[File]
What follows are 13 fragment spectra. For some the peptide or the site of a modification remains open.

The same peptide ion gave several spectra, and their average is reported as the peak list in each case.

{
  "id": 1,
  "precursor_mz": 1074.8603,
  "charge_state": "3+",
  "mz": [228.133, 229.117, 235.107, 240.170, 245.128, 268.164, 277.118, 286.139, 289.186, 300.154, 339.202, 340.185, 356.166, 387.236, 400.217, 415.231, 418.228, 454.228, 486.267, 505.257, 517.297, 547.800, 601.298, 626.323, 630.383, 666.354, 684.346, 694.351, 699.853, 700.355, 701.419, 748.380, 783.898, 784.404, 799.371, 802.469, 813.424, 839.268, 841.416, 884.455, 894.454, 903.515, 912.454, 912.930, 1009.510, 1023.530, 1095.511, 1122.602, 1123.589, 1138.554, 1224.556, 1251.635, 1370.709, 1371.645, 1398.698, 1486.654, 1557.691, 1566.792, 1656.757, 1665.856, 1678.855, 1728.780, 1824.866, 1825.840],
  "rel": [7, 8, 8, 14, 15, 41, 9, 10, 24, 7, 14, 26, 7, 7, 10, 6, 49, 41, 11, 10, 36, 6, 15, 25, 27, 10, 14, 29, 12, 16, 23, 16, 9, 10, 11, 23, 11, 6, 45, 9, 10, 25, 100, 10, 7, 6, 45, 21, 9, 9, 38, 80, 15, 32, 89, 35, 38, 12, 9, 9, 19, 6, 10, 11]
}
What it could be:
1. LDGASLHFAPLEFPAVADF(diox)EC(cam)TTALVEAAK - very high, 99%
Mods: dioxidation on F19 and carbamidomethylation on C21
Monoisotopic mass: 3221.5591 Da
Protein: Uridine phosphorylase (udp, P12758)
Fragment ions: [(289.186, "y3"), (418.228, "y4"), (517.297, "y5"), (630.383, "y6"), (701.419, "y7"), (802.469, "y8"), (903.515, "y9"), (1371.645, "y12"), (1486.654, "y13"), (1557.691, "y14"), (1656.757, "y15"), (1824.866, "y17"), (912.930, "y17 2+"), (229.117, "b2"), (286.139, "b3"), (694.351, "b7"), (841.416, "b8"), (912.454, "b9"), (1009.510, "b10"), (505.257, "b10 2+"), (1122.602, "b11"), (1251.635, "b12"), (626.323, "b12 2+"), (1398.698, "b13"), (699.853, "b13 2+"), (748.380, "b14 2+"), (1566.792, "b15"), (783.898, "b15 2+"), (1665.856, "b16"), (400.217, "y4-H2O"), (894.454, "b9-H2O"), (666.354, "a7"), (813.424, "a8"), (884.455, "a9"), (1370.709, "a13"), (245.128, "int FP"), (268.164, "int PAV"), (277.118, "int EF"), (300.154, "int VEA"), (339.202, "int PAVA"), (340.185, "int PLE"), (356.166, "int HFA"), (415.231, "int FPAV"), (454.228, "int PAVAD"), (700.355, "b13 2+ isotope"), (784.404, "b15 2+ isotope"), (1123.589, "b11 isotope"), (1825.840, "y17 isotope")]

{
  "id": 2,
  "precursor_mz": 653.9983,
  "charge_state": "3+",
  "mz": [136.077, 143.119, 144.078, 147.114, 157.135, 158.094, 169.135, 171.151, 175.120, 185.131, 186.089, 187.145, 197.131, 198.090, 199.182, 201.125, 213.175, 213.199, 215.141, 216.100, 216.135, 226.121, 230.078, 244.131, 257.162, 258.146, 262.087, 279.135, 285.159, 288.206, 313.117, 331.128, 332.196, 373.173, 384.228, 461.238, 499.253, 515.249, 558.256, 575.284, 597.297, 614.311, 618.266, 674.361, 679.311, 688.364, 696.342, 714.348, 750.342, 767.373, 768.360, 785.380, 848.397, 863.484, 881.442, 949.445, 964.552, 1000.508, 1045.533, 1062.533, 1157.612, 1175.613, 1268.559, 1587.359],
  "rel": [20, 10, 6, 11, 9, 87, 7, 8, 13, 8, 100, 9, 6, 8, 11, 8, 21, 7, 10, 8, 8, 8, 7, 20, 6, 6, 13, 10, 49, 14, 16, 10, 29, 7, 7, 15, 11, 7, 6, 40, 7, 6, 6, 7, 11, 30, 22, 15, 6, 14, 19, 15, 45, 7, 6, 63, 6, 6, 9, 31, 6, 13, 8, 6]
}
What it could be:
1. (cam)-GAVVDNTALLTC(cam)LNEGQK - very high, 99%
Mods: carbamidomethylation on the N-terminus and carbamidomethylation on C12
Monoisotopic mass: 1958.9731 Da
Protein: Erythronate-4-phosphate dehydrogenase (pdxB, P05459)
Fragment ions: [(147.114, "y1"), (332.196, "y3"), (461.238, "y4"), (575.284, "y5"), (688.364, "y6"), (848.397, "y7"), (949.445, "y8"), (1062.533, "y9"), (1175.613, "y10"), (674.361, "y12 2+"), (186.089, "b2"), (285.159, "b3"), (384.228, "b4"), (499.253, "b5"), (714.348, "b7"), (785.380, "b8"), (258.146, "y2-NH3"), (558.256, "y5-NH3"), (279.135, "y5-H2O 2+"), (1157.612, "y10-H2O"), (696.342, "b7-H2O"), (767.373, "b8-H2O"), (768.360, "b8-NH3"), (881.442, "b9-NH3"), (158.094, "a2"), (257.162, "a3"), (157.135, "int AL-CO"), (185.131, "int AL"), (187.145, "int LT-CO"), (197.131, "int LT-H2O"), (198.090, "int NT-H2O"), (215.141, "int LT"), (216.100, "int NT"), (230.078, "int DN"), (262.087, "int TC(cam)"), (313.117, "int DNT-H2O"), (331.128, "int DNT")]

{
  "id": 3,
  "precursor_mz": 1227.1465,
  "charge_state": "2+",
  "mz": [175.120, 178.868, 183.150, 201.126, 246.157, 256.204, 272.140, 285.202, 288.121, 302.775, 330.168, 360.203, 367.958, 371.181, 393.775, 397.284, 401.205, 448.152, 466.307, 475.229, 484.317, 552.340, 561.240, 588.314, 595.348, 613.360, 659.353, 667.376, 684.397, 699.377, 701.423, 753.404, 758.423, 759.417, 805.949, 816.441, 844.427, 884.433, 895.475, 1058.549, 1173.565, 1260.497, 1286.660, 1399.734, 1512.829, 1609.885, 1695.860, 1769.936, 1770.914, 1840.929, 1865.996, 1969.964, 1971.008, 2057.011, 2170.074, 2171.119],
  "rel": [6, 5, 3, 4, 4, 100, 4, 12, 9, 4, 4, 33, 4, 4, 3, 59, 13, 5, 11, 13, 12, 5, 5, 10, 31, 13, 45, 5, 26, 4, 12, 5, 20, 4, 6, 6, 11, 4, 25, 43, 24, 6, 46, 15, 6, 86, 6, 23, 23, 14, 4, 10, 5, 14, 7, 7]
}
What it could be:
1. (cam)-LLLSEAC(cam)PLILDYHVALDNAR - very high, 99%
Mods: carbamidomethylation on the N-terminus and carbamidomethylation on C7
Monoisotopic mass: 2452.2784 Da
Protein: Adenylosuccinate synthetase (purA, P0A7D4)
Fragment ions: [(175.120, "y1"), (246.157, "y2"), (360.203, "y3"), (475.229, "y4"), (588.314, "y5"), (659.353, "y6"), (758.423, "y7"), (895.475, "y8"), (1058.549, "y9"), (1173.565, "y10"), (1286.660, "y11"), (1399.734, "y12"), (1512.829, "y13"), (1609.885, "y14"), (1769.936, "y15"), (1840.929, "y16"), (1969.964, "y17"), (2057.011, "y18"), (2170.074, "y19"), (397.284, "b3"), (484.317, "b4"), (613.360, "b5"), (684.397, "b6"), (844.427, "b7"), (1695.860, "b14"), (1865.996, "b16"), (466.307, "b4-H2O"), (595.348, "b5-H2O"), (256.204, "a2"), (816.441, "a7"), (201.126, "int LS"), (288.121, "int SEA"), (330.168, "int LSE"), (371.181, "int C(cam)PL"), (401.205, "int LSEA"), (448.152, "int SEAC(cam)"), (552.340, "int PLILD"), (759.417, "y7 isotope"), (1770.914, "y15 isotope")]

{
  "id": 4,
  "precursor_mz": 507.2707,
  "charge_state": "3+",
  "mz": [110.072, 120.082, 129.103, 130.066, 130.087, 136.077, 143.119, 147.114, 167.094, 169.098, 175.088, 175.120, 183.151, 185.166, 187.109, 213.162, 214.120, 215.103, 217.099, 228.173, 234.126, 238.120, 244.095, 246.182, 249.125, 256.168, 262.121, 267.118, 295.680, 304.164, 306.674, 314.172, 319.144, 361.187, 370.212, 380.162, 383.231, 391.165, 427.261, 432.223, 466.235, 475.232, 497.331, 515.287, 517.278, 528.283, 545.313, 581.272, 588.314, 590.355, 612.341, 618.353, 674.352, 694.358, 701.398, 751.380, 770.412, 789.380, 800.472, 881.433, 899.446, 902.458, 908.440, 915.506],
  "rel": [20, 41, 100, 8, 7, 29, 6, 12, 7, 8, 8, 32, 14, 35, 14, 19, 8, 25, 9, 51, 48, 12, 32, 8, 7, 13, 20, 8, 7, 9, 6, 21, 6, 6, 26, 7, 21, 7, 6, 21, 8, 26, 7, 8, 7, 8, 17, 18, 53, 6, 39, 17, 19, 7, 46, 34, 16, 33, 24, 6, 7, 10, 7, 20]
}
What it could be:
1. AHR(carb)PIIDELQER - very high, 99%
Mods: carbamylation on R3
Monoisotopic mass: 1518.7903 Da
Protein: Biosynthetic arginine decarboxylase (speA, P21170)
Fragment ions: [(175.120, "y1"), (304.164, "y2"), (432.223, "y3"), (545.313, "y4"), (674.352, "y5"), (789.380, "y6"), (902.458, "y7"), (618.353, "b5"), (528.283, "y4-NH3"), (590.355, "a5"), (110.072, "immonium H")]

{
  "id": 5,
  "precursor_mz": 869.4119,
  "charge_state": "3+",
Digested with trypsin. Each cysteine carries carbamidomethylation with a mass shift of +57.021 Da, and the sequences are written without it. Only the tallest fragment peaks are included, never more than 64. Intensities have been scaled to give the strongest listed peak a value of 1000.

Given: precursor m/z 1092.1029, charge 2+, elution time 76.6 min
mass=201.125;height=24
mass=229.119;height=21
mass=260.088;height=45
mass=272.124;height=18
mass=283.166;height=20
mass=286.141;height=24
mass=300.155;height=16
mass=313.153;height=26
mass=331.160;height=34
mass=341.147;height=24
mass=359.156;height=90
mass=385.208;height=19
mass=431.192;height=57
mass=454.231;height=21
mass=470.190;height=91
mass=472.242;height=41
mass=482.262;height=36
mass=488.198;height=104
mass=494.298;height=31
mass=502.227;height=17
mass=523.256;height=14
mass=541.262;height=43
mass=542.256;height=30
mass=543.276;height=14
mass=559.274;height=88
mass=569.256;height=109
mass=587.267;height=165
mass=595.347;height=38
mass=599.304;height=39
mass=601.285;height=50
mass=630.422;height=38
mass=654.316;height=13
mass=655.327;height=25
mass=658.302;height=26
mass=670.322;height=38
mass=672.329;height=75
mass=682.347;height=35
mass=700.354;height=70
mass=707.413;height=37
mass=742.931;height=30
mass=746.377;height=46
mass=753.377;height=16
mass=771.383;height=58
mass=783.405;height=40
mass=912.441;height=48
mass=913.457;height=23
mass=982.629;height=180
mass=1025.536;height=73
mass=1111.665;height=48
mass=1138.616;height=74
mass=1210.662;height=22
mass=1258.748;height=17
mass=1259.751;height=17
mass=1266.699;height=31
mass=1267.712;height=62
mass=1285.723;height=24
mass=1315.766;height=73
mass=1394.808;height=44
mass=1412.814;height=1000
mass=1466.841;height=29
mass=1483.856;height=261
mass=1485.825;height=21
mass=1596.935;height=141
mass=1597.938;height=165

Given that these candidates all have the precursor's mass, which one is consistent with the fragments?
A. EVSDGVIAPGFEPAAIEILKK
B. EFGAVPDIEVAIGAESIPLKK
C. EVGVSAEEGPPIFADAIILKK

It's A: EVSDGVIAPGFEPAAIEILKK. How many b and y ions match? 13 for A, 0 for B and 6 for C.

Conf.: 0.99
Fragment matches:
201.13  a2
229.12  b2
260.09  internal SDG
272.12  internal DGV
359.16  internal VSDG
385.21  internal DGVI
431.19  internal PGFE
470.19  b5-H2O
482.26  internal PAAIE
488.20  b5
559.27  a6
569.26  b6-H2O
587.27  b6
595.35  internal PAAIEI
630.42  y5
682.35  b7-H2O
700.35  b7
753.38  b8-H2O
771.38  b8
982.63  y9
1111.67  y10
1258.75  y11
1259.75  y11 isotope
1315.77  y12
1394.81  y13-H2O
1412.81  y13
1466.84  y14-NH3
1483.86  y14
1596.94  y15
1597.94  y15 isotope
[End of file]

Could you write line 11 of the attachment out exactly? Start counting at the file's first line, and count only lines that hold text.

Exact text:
1. LDGASLHFAPLEFPAVADF(diox)EC(cam)TTALVEAAK - very high, 99%